Random House recently started Hydra, an electronic-only imprint for science fiction stories and short novels. But, as noted by Writer Beware here, the terms in a Hydra deal sheet shown to them are pretty damn awful:

* No advance.

* The author is charged “set-up costs” for editing, artwork, sale, marketing, publicity — i.e., all the costs a publisher is has been expected to bear. The “good news” is that the author is not charged up front for these; they’re taken out of the backend. If the book is ever published in paper, costs are deducted for those, too.

* The contract asks for primary and subsidiary rights for the term of copyright.

Writer Beware notes, appropriately, that this information comes from only one deal sheet it’s seen from Hydra. But, you know what: One attempt at this sort of appalling, rapacious behavior on the part of Random House is bad enough.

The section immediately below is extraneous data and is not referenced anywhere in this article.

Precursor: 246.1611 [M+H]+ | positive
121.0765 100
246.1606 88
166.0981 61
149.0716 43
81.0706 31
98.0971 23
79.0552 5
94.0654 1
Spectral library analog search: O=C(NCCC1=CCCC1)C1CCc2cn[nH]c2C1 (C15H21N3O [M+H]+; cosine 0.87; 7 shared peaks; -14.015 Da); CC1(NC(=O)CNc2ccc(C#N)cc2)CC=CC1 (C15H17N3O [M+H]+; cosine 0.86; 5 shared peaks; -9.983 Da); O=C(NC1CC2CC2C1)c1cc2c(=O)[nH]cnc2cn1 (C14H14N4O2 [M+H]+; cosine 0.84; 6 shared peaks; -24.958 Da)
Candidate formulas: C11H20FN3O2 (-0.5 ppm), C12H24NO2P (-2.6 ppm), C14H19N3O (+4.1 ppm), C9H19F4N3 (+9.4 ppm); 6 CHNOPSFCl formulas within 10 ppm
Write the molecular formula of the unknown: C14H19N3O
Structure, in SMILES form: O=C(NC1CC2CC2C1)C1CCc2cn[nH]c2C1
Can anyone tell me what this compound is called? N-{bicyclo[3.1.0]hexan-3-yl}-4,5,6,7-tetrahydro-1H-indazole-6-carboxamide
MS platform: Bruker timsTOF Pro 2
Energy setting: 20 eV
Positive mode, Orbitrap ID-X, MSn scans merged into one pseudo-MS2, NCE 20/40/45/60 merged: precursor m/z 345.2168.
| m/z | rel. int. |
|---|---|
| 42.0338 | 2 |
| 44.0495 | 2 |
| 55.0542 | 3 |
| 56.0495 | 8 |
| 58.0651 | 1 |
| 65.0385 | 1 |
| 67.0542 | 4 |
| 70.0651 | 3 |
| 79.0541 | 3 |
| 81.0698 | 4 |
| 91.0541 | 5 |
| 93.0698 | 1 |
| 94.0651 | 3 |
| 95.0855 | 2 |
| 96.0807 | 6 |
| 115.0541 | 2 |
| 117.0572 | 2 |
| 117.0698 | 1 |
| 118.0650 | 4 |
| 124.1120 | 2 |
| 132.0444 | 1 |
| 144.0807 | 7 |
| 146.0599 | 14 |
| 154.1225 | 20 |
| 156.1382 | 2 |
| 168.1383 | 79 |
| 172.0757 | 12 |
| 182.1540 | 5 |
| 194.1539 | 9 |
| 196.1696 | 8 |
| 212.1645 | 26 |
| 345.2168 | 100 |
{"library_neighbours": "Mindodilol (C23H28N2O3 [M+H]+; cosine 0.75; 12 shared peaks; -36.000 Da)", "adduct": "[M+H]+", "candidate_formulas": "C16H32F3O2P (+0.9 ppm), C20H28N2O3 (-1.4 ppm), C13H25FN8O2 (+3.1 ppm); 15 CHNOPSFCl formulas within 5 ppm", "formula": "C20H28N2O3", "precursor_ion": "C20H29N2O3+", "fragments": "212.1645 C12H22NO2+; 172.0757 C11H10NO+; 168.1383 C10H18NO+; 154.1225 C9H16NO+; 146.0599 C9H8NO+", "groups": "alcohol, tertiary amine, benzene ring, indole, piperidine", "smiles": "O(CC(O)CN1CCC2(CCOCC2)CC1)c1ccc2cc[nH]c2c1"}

Dear writers: This is a horrendously bad deal and if you are ever offered something like it, you should run away as fast as your legs or other conveyances will carry you.

 

Read the full story at Note to SF/F Writers: Random House’s Hydra Imprint Has Appallingly Bad Contract Terms – Whatever.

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One thought on “Random House’s Hydra Imprint Has Appallingly Bad Contract Terms

  1. Being charged for editing and artwork is something I’ve only seen in vanity publisher’s contracts before. It almost sounds like RH is following the music industry model when artists are billed for all the costs associated with producing and selling their music (producer’s fees, session musicians, photo shoots etc).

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